Crime is usually connected to mental health in fiction. What that really means and what that looks like in fiction may vary a bit, with some stories showing empathy for the person and others favoring lock them up and throw away the key scenarios. Often the interactions are cheap and over simplified and cater to the lowest common denominator. A perfect example of this is Primal Fear.
It’s October, so I thought I’d use this month’s blog posts to go back to where we started, with horror. (I’m not reviewing this season’s American Horror Story.) The perfect place to start is with Fatal Attraction, with one of the most obvious villains with mental health conditions in film history.
The ‘90s don’t seem like that long ago, certainly not 20 years. But having watched a bunch of ‘90s movies for this blog, I’ve come away with the thought that things really have changed. Nell brought that point home very clearly.
Tender is the Night is one of those books that has been on my to read list for as long as I can remember. Considered one of the classics of American literature, its reputation precedes it, to the point of obscuring what the novel is actually about. A scathing review of the idle rich and mental health in the 1920s and 1930s, the novel illuminates one ugly, persuasive view of psychiatry.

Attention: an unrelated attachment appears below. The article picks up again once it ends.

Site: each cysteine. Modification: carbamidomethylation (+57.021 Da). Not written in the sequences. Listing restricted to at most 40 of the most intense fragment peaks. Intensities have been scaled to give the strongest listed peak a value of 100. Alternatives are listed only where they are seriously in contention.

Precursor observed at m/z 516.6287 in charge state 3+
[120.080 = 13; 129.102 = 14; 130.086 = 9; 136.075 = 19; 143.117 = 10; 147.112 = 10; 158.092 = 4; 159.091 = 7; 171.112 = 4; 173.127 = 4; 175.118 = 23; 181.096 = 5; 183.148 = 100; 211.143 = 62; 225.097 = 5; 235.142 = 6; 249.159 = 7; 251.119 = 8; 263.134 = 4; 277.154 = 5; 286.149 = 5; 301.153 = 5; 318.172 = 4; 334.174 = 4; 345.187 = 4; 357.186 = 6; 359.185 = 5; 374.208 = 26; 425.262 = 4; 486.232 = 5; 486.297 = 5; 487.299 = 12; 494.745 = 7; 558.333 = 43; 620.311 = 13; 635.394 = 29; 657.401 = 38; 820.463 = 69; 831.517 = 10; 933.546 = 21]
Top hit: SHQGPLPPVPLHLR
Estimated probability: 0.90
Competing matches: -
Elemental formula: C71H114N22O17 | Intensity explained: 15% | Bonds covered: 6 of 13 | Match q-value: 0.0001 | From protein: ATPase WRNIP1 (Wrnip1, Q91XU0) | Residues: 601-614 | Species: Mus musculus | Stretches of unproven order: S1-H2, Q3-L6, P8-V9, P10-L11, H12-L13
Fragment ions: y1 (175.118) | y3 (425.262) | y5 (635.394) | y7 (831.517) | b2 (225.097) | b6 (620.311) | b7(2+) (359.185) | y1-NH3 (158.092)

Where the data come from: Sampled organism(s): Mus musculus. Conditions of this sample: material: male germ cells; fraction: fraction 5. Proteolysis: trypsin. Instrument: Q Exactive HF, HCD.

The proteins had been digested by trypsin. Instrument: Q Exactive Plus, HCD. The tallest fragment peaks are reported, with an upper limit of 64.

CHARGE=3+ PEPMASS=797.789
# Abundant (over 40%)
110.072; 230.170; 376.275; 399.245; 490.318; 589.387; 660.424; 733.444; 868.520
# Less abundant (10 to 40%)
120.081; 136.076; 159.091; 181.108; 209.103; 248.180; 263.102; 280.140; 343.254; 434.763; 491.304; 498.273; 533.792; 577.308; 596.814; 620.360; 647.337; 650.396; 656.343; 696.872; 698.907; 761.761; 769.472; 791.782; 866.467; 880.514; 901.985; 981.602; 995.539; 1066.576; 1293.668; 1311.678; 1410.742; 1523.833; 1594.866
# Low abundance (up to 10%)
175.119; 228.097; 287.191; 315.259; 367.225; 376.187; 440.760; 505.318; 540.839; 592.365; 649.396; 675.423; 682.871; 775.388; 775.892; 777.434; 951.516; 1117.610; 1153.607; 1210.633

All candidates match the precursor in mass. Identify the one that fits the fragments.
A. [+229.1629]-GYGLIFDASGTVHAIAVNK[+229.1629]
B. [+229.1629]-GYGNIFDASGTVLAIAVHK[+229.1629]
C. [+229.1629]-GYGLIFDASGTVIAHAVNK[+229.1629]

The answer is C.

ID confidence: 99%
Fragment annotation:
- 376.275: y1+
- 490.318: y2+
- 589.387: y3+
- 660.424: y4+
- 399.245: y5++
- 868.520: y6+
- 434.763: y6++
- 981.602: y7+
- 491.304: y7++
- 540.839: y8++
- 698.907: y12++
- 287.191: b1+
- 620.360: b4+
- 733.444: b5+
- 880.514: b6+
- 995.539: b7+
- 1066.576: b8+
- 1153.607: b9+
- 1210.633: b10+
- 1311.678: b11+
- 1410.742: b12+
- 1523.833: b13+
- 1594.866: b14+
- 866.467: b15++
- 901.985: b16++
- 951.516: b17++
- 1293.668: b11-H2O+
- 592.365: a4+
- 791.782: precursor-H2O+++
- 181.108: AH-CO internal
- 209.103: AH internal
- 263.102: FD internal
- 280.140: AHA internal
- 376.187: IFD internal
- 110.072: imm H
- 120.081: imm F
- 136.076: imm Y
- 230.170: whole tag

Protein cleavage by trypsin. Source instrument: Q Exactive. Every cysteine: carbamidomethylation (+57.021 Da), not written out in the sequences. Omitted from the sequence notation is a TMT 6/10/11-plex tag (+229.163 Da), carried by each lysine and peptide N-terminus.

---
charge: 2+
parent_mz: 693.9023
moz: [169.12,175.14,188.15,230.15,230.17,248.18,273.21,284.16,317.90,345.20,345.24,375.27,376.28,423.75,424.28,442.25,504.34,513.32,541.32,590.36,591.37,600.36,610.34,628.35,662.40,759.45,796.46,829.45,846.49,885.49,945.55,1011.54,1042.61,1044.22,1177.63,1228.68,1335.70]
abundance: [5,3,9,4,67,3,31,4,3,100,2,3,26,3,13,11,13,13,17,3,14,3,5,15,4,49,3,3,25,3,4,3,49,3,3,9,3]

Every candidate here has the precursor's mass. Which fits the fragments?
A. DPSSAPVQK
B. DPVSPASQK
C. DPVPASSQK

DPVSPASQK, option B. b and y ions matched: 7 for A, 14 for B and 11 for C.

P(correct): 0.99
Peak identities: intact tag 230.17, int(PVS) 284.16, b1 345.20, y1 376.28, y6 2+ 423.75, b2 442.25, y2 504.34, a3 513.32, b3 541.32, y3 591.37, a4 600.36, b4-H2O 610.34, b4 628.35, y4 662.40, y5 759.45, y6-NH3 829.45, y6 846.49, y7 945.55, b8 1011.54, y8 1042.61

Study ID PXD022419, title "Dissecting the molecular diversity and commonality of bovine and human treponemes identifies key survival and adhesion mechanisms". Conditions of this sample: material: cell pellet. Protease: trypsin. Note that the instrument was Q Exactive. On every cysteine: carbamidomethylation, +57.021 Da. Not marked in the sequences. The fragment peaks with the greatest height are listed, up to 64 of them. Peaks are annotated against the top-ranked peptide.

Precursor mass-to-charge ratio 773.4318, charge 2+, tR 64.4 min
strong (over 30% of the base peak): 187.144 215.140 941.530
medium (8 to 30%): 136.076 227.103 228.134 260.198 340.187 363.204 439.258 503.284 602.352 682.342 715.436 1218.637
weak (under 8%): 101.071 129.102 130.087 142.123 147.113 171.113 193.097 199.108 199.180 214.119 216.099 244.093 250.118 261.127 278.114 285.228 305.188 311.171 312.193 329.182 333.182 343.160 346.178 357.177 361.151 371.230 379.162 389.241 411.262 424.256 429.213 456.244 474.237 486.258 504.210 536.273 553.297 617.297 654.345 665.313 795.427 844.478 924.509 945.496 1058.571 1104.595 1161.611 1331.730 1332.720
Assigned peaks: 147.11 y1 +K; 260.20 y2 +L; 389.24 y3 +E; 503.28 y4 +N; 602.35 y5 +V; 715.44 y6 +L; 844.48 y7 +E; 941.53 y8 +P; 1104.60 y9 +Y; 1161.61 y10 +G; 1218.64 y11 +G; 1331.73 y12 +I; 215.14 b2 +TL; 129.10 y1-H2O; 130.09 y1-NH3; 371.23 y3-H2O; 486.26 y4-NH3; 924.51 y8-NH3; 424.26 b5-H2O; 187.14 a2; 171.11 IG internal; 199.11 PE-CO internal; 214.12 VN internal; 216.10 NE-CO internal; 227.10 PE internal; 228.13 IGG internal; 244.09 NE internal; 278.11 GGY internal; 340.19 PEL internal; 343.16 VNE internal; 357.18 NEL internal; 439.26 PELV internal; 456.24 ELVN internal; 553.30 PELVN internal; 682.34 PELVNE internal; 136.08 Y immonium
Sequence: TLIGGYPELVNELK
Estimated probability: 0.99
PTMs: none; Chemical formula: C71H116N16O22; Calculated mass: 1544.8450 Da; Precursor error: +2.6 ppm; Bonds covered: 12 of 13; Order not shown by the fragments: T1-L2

The movie A Dangerous Method focuses on one specific aspect of psychology, the early years of psychoanalysis. The interaction between the well-known psychologists Sigmund Freud and Carl Jung was seminal in the creation of the new discipline. What the movie looks at is the importance of two other, less famous colleagues, Sabrina Spielrein and Otto Gross, who were influential at the beginning of the movement.
Does familiarity with a story dim its effects on a person?If over 400 years have passed since its creation, can a play still encourage a person to self-harm?With William Shakespeare’s Romeo and Juliet, it seems that question is still very open. The numerous movies made of the story help keep it in the public consciousness, like Baz Lurhmann’s 1996 adaptation, Romeo+Juliet.